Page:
MANSFIELD, Ohio -- There is an area at the Historic Ohio State Reformatory that was once known as the "bullpen." It's the mess hall area where the state's most hardened criminals passed through, herded like cattle, on their way to work in the yard. Tony Sipp and two of his Indians teammates, outfielder Trevor Crowe and pitching coach Tim Belcher, passed through this area Wednesday afternoon during a tour of the reformatory, as part of the team's winter Press Tour. The building, which hosted a Town Hall session for the Tribe's fans in this area, was abandoned by the state in 1990, but it has lived on as a filming site for such movies as "Shawshank Redemption" and "Air Force One."
Sipp stood in the same spot where many a man once did his time, and he came to one conclusion. "I'll take my bullpen over that one any day," he said with a smile. Sipp's bullpen is, of course, the one inhabited by his fellow Tribe relievers. It's the bullpen he cracked in his rookie year in 2009, and it's where he hopes to be on Opening Day in 2010. The 26-year-old Sipp certainly stated his case to remain in that 'pen in the second half last year. In his third of three stints with the club, Sipp went 2-0 with a 2.88 ERA in 36 games, becoming the go-to, late-inning lefty that Rafael Perez had once been. But Sipp knows that it's a new year, and he still has to prove himself, particularly as the Indians are once again plotting to rely on Perez in setup situations. "What I did last year proved I can produce up here," Sipp said. "And that's really all that I'm going off of. That's what I'm basing my entry into Spring Training off of. I have proven that I can be there, and I want to start there. I've been working hard all offseason to try to keep my spot. But I do have [Minor League] options, and you never know what can happen. Baseball's a crazy game." Sipp learned that the hard way last year, when he was twice demoted after thinking he was in the bigs to stay. Called up from Triple-A Columbus on April 22, Sipp found himself sent back down a month later. In between, he posted a 4.26 ERA while walking eight and striking out nine in 6 1/3 innings. "The first time, I just got my feet wet, went out there a raw student, because I didn't really have any expectations," Sipp said. "They sent me down and said I walked a few guys. But I looked back at my situations, and they were situations where I couldn't give up a hit. They were close ballgames where I didn't want that batter to beat me. So when I went back down, it was a little discouraging." Sipp came back on June 1, but he was demoted again eight days later, despite not allowing a run. Like a prisoner praying on an acquittal, he felt the punishment didn't fit the crime. "I did everything right and still couldn't stay," he said. "I didn't know that was a part of baseball. I thought you had to do something wrong to get sent back down." The Indians let Sipp settle in the third time around. They told him not to look over his shoulder and worry about his fate, because they had every intention of letting him stay and letting him grow, even if it meant taking his lumps from time to time. "Just having that reassurance helped me," Sipp said. "I knew I had a secure position, and I started to have fun all over again." Sipp's ERA from Aug. 1 through the end of the season was a dazzling 1.14 in 25 games. He struck out 29 and walked nine in 23 2/3 innings, and he and Chris Perez formed an effective bridge to closer Kerry Wood. For the season, Major Leaguers batted just .194 off Sipp. His average against was actually slightly better against right-handers (.179) than left-handers (.208), so he proved he doesn't have to strictly be a matchup guy. Belcher said he's expecting more of the same from Sipp this season. "He was pretty effective for us," Belcher said. "You look at it, and he had far less hits allowed  than innings pitched  and more strikeouts  than innings pitched. He has a big, power arm, a power breaking ball and feel for his changeup. He'll definitely be in the mix [for a spot]." Sipp feels he deserves a spot and that he's done his time in the Minors. But as long as he's not doing his time at the Ohio State Reformatory, he's doing just fine. "This place," Sipp said, "is a little creepy."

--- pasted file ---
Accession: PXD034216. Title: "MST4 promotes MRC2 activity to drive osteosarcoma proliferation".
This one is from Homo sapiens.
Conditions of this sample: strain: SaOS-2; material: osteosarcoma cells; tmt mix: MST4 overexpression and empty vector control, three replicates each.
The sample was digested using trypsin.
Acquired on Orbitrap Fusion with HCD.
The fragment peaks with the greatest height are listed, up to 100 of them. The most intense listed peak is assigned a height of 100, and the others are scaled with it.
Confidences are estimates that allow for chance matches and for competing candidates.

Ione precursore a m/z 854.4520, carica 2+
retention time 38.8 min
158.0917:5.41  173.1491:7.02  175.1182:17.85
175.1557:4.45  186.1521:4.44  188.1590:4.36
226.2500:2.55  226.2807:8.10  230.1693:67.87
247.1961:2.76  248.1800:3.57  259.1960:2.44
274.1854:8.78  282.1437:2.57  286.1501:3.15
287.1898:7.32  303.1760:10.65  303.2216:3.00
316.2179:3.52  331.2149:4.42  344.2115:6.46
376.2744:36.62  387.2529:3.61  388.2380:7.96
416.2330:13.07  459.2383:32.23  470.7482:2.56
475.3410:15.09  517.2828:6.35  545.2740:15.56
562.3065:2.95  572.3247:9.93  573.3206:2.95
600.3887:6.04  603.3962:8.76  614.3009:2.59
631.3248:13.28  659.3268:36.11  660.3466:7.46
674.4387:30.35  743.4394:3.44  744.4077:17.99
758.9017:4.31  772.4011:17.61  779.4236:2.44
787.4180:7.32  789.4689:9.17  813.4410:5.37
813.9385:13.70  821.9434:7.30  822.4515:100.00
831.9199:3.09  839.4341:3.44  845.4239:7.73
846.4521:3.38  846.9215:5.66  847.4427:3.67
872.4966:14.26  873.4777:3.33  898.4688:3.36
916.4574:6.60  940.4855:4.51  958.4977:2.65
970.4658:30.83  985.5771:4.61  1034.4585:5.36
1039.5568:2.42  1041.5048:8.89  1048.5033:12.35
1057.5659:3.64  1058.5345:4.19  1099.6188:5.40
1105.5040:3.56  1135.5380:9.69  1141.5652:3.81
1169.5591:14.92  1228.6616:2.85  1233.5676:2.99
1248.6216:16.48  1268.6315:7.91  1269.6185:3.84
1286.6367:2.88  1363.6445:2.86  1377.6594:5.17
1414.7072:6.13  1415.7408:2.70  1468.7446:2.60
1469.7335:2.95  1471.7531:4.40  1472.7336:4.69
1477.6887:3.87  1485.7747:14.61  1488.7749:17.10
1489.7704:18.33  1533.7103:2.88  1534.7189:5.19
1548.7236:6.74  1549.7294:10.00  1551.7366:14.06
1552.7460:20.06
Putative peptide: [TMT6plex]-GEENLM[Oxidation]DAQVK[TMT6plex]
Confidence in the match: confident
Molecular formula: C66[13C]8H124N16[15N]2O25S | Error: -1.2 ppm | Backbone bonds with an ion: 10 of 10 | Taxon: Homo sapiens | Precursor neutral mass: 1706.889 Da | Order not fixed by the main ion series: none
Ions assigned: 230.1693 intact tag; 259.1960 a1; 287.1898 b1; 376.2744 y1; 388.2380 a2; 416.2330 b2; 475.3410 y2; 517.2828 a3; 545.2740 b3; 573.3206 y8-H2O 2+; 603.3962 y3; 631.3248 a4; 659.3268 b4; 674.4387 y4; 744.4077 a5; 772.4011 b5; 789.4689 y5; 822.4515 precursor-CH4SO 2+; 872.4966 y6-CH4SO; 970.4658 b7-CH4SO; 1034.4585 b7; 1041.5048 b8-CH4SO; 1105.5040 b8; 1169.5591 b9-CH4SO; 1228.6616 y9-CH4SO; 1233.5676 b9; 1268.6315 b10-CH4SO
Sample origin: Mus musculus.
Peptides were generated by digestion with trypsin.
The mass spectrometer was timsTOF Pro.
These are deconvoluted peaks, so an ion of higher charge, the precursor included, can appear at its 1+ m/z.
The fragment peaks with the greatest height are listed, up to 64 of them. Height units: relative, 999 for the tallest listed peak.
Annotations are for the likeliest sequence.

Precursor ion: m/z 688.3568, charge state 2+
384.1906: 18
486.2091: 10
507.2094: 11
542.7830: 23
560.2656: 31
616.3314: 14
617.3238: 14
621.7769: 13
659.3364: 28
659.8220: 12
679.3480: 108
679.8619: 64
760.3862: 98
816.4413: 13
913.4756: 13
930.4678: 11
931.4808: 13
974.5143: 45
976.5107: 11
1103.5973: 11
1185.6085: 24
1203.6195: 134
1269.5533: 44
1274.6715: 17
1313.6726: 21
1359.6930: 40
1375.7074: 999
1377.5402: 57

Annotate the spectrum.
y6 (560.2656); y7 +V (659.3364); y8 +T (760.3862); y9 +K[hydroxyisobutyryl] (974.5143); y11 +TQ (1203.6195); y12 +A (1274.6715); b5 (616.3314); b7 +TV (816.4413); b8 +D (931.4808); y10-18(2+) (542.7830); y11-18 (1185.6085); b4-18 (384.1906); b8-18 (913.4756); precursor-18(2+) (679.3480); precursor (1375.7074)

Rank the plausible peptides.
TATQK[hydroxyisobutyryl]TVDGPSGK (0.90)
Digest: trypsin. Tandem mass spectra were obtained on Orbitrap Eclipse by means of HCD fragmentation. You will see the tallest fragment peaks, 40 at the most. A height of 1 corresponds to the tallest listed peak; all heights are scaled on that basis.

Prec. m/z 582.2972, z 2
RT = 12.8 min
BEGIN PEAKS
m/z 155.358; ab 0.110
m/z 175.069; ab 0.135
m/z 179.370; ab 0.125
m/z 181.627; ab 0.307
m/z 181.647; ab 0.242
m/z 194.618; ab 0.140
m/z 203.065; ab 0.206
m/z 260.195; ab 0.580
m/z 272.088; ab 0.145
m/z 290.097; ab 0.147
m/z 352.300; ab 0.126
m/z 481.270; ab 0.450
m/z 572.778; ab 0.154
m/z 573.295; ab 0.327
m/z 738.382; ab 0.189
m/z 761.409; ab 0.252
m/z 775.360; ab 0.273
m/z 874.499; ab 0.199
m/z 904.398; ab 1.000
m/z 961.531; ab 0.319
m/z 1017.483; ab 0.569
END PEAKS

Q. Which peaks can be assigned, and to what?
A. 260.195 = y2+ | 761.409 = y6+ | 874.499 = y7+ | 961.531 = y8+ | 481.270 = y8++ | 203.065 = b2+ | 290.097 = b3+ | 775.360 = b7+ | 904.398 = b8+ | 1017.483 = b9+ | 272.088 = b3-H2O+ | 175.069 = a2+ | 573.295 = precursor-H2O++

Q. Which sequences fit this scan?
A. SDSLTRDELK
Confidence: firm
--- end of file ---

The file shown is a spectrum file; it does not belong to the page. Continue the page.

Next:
Anthony Castrovince is a reporter for MLB.com. This story was not subject to the approval of Major League Baseball or its clubs.